return <BaseEdge id={id} path={edgePath} />;

Advanced usage

When creating complex applications with React Flow, you will have a number of custom nodes & edges, each with different kinds of data attached to them. When we operate on these nodes & edges through built in functions and hooks, we have to make sure that we narrow down (opens in a new tab) the types of nodes & edges to prevent runtime errors.

Node and Edge type unions

You will see many functions, callbacks and hooks (even the ReactFlow component itself) that expect a NodeType or EdgeType generic. These generics are simply unions (opens in a new tab) of all the different types of nodes & edges you have in your application. As long as you have typed the data objects correctly (see previous section), you can use their exported type.

If you use any of the built-in nodes ('input', 'output', 'default') or edges ('straight', 'step', 'smoothstep', 'bezier'), you can add the BuiltInNode and BuiltInEdge types exported from @xyflow/react to your union type.

import type { BuiltInNode, BuiltInEdge } from '@xyflow/react';
// Custom nodes
import NumberNode from './NumberNode';
import TextNode from './TextNode';
// Custom edge
import EditableEdge from './EditableEdge';
export type CustomNodeType = BuiltInNode | NumberNode | TextNode;
export type CustomEdgeType = BuiltInEdge | EditableEdge;

Functions passed to <ReactFlow />

To receive correct types for callback functions, you can pass your union types to the ReactFlow component. By doing that you will have to type your callback functions explicitly.

import { type OnNodeDrag } from '@xyflow/react';
// ...
// Pass your union type here ...
const onNodeDrag: OnNodeDrag<CustomNodeType> = useCallback((_, node) => {
  if (node.type === 'number') {
    // From here on, Typescript knows that node.data
    // is of type { num: number }
    console.log('drag event', node.data.number);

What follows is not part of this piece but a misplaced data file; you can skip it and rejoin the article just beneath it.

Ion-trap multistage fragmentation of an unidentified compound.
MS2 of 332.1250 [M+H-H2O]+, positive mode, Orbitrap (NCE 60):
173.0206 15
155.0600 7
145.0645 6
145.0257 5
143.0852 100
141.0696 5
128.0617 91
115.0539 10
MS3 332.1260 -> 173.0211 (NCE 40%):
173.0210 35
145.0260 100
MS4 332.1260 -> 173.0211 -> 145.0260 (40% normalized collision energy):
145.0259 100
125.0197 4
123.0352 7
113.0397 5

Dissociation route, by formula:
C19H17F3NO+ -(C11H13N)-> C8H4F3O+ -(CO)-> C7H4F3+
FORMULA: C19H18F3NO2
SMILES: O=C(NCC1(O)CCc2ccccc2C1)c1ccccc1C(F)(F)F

}, []);
const onNodesChange: OnNodesChange<CustomNodeType> = useCallback(
  (changes) => setNodes((nds) => applyNodeChanges(changes, nds)),


The type unions can also be used to type the return values of many hooks.

import {
} from '@xyflow/react';
export default function FlowComponent() {
  // returned nodes and edges are correctly typed now
  const { getNodes, getEdges } = useReactFlow<CustomNodeType, CustomEdgeType>();
  // You can type useStore by typing the selector function
  const nodes = useStore((s: ReactFlowState<CustomNodeType>) => ({
    nodes: s.nodes,
  const connections = useHandleConnections({
    type: 'target',
  const nodesData = useNodesData<CustomNodeType>(connections?.[0].source);
  nodeData.forEach(({ type, data }) => {
    if (type === 'number') {
      // This is type safe because we have narrowed down the type
  // ...

Type guards

There are multiple ways you can define type guards (opens in a new tab) in Typescript. One way is to define type guard functions like isNumberNode or isTextNode to filter out specific nodes from a list of nodes.

function isNumberNode(node: CustomNodeType): node is NumberNode {
  return node.type === 'number';
// numberNodes is of type NumberNode[]
const numberNodes = nodes.filter(isNumberNode);